Thirty-one of 38 accused activists were found guilty on Thursday for their role in a protest against U.S. drone attacks in Pakistan and Afghanistan. The activists were arrested on April 22 at the New York Air National Guard base at Hancock Field near Syracuse, New York, after trespassing to protest the MQ-9 Reaper drones, which the 174th Fighter Wing of the Guard has remotely flown over Afghanistan since late 2009. The protesters draped themselves in white clothes splattered with blood-red pigment and then staged a “die-in” at the main entrance to the base. They said their act of nonviolent civil disobedience aimed to visualize the indiscriminate killing of civilians in Afghanistan and Pakistan by drones operated by personnel sitting in front of computers thousands of miles away. The group calls themselves the Hancock 38 Drone Resisters. Following the guilty verdict, four of the activists were sentenced to 15-day terms in prison while a number of others were given fines and community service. We speak to Ramsey Clark, the former U.S. attorney general turned outspoken human rights activist, who testified at the trial that the drones violate international law. We’re also joined by Harry Murray, one of the Hancock 38 and a co-defendant in the trial. “Having a drone control center established at Hancock Air Base has really brought the war home to central New York,” Murray says. “Having people who are actually killing human beings in Afghanistan working right in Syracuse really makes Syracuse and upstate New York a war zone.” Clark says drones are “a weapon of extreme provocation and extreme danger, extreme inaccuracy… International law, I believe, does prohibit the use of drones.”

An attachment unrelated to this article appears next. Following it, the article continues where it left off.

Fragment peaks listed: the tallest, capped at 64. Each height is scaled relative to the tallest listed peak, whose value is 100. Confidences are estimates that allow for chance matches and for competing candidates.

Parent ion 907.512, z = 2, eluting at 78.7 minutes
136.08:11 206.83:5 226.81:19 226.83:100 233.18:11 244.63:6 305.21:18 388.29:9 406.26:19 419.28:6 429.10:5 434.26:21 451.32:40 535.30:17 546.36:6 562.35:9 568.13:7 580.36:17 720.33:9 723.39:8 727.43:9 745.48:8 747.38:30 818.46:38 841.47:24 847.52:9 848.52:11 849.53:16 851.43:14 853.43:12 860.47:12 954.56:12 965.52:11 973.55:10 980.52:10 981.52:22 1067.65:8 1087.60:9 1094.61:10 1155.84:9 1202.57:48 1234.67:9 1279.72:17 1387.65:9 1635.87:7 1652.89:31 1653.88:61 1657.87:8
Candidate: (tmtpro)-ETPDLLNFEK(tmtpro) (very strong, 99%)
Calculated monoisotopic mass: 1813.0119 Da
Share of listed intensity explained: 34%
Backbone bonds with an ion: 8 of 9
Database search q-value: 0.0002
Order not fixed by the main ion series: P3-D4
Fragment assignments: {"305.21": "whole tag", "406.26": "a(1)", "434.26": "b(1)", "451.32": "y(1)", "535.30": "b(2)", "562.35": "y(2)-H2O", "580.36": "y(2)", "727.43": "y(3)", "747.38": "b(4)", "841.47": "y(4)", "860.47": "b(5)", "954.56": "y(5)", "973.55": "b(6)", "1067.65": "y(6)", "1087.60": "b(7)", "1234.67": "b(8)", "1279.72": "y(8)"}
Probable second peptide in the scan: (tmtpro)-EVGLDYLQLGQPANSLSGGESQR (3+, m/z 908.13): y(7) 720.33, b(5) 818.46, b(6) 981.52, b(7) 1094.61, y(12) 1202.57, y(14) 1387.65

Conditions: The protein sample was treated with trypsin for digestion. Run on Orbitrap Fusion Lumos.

Ramsey Clark, lawyer and former U.S. attorney general.
Harry Murray, one of the Hancock 38 Drone Resisters and a co-defendant in the trial. He is professor of sociology and anthropology at Nazareth College, where he also serves as director of the peace and justice studies major.
Read the whole interview here…